Already missing the food.
As my ten weeks in Rome come to an end, I am so glad I decided to join a study abroad program, mostly for the chance to live like a local outside the United States for a short period of time.
Here are the things I will miss most about Rome and definitely keep in mind for daily life in the States.
Roman grocery stores are small and maze-like, often in basements and have a limited selection of each item – practically the polar opposite of massive stores like Costco and Walmart. While you can only walk through one way- and don’t dare try and go backwards- the Italian grocery store aesthetic is unparalleled. Pink-lit salami fridges, amazing produce, every kind of pesto imaginable and massive chunks of pecorino romano for $3; they are pretty much a dream. Everything is shockingly inexpensive compared to American grocery stores. It is rare to find an item over three or four dollars, and weekly grocery trips often cost me less than $30. I will deeply miss the fresh pasta section, gorgeous artichokes and perfectly sweet yogurt. But I will definitely keep with the Italian trend of using what is in season by learning more fun recipes.
On the subject of food, being able to stumble into any restaurant and get a fantastic meal is something I take for granted here. Fast food is pizza made with quality ingredients; suppli, which are fried mozzarella, rice and tomato balls; along with fresh fruit vendors scattered across piazzas and farmers markets. Simple, good ingredients are valued all across Italy, and I strongly notice the difference from the US, both in how I feel and how easy it is to venture out.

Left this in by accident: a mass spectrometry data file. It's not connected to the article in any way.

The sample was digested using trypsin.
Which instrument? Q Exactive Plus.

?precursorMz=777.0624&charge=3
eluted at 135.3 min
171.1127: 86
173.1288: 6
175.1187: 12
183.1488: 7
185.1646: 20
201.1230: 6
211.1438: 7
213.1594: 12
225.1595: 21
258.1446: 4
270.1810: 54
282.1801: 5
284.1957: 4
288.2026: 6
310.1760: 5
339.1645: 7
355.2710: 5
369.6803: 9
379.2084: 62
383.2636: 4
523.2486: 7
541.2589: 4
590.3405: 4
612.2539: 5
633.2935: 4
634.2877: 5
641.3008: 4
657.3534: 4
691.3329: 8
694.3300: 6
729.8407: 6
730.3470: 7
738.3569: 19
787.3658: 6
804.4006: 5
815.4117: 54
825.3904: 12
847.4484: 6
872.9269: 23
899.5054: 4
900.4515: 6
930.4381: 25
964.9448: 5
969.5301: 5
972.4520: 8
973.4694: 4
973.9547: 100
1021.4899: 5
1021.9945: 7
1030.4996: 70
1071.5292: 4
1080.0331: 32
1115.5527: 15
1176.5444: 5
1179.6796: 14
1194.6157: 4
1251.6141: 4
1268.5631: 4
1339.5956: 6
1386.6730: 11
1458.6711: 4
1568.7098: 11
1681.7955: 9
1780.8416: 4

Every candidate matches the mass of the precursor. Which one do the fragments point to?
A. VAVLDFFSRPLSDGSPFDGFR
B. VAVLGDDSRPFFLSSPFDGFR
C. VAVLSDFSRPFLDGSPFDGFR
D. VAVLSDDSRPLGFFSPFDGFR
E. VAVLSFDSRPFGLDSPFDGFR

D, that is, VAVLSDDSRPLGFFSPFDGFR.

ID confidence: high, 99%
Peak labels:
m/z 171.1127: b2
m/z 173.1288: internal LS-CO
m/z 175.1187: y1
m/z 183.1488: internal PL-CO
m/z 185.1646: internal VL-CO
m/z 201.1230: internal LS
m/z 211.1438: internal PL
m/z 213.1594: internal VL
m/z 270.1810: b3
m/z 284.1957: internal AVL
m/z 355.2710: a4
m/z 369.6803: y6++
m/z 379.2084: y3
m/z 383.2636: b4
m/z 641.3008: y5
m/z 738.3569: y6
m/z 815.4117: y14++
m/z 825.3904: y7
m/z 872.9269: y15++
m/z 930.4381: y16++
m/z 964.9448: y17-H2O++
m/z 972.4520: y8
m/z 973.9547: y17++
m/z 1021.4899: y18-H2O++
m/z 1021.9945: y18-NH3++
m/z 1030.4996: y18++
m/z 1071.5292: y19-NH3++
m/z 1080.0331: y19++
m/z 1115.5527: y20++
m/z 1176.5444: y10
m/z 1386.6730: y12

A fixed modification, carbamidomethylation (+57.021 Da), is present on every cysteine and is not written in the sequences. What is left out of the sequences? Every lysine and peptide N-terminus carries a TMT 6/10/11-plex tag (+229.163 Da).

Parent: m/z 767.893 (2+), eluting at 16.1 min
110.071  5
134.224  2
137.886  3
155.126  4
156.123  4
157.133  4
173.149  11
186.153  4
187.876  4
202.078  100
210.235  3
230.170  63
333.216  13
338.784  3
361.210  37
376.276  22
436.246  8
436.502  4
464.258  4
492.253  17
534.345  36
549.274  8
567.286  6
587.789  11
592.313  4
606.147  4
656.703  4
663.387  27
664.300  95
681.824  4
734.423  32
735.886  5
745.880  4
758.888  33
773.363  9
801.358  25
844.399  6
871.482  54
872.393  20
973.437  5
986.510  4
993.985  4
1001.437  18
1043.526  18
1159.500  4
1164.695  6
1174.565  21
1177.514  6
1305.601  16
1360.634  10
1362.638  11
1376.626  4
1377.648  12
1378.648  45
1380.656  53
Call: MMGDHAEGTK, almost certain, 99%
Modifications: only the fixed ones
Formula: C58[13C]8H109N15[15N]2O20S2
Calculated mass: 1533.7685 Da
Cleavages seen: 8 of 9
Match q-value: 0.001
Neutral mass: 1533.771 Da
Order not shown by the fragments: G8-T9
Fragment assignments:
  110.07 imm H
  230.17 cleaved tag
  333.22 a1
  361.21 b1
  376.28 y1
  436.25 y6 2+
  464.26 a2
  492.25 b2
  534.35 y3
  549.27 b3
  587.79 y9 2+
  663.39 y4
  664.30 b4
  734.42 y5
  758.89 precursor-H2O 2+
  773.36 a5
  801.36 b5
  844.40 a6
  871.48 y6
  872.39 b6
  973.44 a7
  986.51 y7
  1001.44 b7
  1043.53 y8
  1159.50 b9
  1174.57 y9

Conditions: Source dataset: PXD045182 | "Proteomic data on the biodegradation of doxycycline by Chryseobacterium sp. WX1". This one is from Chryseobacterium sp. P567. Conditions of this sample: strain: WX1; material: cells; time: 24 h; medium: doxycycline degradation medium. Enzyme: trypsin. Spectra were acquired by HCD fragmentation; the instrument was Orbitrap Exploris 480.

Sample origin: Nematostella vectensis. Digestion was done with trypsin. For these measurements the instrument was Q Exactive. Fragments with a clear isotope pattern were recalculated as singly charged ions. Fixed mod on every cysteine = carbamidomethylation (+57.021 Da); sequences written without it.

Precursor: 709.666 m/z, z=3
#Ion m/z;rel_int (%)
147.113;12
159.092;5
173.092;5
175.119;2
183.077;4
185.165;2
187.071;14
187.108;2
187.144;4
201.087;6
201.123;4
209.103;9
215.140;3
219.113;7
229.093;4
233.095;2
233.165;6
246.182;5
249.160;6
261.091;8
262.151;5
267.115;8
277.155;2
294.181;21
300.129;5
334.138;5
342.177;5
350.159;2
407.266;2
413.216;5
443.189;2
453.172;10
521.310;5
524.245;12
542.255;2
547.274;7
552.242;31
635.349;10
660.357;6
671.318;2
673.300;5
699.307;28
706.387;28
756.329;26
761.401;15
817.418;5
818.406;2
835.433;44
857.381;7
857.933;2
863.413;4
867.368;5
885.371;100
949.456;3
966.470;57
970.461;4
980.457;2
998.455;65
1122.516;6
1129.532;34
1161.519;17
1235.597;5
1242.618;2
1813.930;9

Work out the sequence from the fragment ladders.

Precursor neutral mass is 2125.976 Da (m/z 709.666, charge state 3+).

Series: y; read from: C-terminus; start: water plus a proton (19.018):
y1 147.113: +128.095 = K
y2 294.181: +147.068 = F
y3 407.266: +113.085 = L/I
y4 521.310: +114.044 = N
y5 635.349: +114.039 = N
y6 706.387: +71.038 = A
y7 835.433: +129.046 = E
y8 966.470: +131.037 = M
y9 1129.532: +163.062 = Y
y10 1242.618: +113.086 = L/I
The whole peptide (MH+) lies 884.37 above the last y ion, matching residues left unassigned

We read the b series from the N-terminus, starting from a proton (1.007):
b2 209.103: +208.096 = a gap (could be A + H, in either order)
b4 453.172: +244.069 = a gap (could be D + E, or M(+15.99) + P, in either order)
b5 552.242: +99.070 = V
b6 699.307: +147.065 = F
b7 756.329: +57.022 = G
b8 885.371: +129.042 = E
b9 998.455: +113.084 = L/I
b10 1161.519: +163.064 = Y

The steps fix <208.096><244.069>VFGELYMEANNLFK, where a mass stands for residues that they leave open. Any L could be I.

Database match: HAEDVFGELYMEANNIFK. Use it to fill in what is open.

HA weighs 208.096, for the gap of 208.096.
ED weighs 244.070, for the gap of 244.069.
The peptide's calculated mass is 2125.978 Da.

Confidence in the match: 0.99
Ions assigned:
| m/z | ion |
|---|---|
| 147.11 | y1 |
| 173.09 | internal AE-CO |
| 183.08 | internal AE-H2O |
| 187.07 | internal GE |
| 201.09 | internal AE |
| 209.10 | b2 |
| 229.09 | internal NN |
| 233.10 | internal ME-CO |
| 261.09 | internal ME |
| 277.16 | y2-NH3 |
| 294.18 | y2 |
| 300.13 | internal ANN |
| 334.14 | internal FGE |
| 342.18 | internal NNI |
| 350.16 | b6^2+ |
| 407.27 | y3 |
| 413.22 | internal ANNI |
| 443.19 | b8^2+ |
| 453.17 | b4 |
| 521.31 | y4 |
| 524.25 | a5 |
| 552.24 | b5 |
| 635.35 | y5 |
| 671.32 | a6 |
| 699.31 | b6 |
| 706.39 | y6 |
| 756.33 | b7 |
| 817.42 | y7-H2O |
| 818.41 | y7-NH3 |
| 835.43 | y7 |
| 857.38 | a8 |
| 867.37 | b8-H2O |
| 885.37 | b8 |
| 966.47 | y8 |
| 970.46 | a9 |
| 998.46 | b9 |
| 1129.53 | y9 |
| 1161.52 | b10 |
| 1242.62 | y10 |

Taking a step back from the American lifestyle allowed me to notice how “stuff-driven” life is in the States. Even the nicest apartments in Rome don’t have much furniture, opting for function over style and an aesthetic that Americans would see as extreme minimalism. Cheap, accessible furniture stores don’t really exist here, like TJ Maxx and Target. Instead, gorgeous tile, stained glass, long windows and high ceilings are staples of Italian apartments, not an excess of material things.
I think some additional pieces to my successful study abroad were walking everywhere and getting more sun. Rome has basically been a Vitamin D reboot, and I’ve learned the importance of staying active even when Tacoma is rainy and horrible. I had to persevere through the first few weeks of rain, attending outdoor classes at the Roman Forum drenched and still walking to the grocery store every day. I hope to continue walking everywhere and staying active on campus during the winter.
When I return to Tacoma, I’ll immediately be getting pho from Pho Bac on Hilltop. But in the long term, I will be trying to incorporate more aspects of my amazing study abroad into my daily life.